Singapore powerlifter Kalai Vanen posted on his Facebook on Wednesday, commenting on the recent change to the Car Park Label Scheme (CPLS) for persons with disabilities.
From 1 November 2017, only persons with disabilities who use bulky mobility aids such as wheelchairs and walking frames will be eligible for accessible car park lots. Existing car park label holders who do not meet the new eligibility criteria will have their term of support expire according to their current expiry dates, after which any application for renewals will be subject to the revised eligibility criteria.
Mr Vanen, a Asean Para Games bronze medalist who has been widely featured by ActiveSG and other agencies wrote:
“I currently use a pair of elbow crutches and they, the smart people at the Ministry of Social and Family Development want people like me to use a walking frame, so that we can continue to be eligible to use the Class 1 Disabled parking label. Neither walking aid, would allow me to walk, holding an umbrella if it rains nor would they be of any help if I had to carry a bag or two and having to manoeuvre walking around a parking lot.
The walking frame or the wheel chair won’t do anything to improve my mobility. As strong as I am, walking is not easy. If you are reading this, please share the post, as I have many friends with various degrees of disability who drive. I am utterly surprised that, to date, none of the ‘disability’ associations have commented on the new ruling.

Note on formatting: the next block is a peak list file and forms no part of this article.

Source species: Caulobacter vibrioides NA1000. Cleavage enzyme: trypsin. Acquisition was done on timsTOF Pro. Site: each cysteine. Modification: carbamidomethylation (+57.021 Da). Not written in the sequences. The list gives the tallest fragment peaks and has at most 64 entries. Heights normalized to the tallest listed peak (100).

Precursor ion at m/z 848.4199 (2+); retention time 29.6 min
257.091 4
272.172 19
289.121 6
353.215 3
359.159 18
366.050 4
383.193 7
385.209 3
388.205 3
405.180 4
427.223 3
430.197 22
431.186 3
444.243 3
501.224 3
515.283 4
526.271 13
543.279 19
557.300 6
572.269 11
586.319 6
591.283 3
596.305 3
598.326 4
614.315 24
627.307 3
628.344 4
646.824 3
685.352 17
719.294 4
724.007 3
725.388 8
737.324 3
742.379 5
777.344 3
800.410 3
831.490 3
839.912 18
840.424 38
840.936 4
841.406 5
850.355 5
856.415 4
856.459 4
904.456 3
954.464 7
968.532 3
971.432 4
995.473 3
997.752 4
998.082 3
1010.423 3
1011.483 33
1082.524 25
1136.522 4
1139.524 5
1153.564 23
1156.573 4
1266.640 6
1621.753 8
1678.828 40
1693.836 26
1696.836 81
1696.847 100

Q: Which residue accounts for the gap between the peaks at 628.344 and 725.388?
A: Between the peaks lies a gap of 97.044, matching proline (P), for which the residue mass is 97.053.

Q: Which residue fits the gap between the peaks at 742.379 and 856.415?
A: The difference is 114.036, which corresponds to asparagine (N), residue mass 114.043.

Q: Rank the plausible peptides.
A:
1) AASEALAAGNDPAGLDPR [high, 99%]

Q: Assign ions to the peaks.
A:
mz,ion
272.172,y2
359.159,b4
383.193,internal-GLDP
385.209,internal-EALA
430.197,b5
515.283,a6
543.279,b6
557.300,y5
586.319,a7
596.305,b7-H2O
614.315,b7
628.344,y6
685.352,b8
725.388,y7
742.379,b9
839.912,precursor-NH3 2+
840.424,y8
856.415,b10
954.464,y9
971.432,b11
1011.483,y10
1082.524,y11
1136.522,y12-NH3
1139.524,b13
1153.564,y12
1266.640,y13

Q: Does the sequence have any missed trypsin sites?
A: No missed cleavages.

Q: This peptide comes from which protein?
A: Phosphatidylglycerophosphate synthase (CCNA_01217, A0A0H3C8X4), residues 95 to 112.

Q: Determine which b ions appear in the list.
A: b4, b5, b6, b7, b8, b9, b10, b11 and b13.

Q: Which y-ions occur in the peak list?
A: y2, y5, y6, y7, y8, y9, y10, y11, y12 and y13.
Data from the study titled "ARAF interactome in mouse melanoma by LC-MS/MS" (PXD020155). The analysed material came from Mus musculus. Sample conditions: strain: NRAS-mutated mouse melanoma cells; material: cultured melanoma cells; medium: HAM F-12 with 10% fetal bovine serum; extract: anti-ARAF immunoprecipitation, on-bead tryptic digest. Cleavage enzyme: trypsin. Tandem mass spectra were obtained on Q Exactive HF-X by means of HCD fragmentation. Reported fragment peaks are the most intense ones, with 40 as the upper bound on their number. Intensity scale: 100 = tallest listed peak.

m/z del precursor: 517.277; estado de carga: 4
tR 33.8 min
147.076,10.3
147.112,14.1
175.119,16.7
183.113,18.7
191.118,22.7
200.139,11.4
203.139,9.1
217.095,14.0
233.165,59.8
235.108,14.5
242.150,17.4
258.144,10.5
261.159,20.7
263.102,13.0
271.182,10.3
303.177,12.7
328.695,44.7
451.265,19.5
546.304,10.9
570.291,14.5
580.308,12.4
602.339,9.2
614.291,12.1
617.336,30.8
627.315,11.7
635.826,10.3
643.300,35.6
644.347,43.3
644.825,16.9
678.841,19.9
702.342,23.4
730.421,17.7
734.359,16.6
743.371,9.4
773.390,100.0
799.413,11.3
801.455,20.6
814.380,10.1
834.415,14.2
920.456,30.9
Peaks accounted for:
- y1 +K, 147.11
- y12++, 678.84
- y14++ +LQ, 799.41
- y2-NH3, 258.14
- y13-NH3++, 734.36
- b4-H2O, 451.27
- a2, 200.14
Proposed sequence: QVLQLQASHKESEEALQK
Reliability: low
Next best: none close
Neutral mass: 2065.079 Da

How can they call themselves The Ministry of Social and Family Development or associations for the betterment of disabled people? We rather be abled bodied, queuing for a car park lot and walking than be using a disabled parking label. We are crippled by the very people who are purportedly supposed to enable us. Inclusion, my foot!”
The change which was announced by Minister of Social and Family Development (MSF) on last Thursday stated that only persons with disabilities who use bulky mobility aids such as wheelchairs and walking frames will be eligible for accessible car park lots. This means that Mr Vanen would have to use a mobility aid like a walking frame as demonstrated in the photo that he posted.
MSF wrote that the change had came about because many still have difficulty finding accessible car park lots despite an increase in the number of drop-off points at various amenities and HDB flats to enable easier boarding and alighting.
It further claims that the ministry and Ministry of National Development had consulted stakeholders, including persons with disabilities and their caregivers along, Voluntary Welfare Organisations and public car parks enforcement agencies such as the Housing and Development Board and the Urban Redevelopment Authority in revising the CPLS. Stating that there was consensus to reserve accessible lots for those who require additional space for alighting and boarding their vehicles.